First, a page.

In 1952-1956, the Stoa of Attalos was fully rebuilt and the Ancient Agora Museum was established by the American School of Classical Studies at Athens. The Stoa of Attalos now houses the Museum of the Ancient Agora, and its exhibits are mostly connected with the Athenian democracy.

The Stoa of Attalos beneath the Acropolis at night (Photograph: Patrick Comerford, 2017)

Tuesday, 29 August 2017

A gold medal recognised
in Limerick and Athens
but not in Lausanne

The bench on Thomas Street recognises Con Leahy’s gold and silver medals in Athens in 1906 (Photograph: Patrick Comerford, 2017; click on image for full-screen view)

Patrick Comerford

On a street corner in Limerick, a street bench remembers Con Leahy, the only Limerick athlete to ever win an Olympic Gold medal.

Seeing the memorial bench in Thomas Street this week brought me back to my visit to Athens the weekend before, but was also a reminder of the controversy surrounding the 1906 Olympics.

Cornelius ‘Con’ Leahy (1876-1921) was born in Creggane, near Bruree, Co Limerick, and was one of seven brothers who were distinguished on the sports fields. His brother Patrick won the British high jump record in 1898 and won Olympic medals in 1900; Timothy jumped competitively; Tom was a talented jumper; and Mick, the youngest brother, was a champion hurdler, pole-vaulter and high jumper who also played rugby for Garryowen and hurling for Limerick, and rowed for Shannon.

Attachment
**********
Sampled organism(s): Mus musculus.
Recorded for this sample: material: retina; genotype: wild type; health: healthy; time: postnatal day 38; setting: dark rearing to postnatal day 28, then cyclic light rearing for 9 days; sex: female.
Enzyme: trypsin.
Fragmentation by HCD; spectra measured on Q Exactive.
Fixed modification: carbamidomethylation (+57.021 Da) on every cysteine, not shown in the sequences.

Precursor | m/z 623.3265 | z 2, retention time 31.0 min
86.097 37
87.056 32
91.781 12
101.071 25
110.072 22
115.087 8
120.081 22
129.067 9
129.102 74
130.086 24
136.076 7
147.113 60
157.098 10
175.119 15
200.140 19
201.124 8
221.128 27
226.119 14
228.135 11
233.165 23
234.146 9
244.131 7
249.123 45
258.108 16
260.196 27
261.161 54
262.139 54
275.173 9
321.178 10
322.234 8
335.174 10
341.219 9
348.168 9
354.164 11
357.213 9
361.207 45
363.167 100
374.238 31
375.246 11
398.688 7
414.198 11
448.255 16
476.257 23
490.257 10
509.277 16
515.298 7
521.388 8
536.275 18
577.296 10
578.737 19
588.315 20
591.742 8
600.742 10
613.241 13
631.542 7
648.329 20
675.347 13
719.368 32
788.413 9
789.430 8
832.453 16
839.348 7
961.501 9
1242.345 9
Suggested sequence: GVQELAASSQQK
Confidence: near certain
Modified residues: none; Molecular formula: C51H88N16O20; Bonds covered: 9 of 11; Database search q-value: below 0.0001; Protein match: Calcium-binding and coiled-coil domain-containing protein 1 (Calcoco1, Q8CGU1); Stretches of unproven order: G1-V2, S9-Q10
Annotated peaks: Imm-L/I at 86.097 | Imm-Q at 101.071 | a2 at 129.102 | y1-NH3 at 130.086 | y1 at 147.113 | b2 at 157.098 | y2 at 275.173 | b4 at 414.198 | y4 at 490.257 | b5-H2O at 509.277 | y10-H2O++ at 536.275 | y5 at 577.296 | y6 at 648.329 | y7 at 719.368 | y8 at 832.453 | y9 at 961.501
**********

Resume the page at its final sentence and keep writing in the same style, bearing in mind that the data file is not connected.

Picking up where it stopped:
In 1906, Con Leahy was entered for the Athens Games, along with Peter O’Connor and John Daly. They were nominated by the Irish Amateur Athletic Association and the Gaelic Athletic Association to represent Ireland.

However, when they arrived in Athens, they found the rules had been changed and that only athletes nominated by National Olympic Committees were eligible. Ireland did not have a National Olympic Committee, and the British Olympic Council claimed the three.

On registering for the Games, Leahy, O’Connor and Day found that they were listed as members of the United Kingdom team and not as part of an Irish team, but they decided to go ahead and take part.

Leahy won the gold medal in the high jump with 1.775 meters, beating Lajos Gönczy of Hungary by 2.5 cm. He then took part in the hop, step and jump (triple jump), which Peter O’Connor won with 14.075 meters, with Leahy coming second with 13.98 meters and winning a silver medal. O’Connor also won the silver medal in the long jump.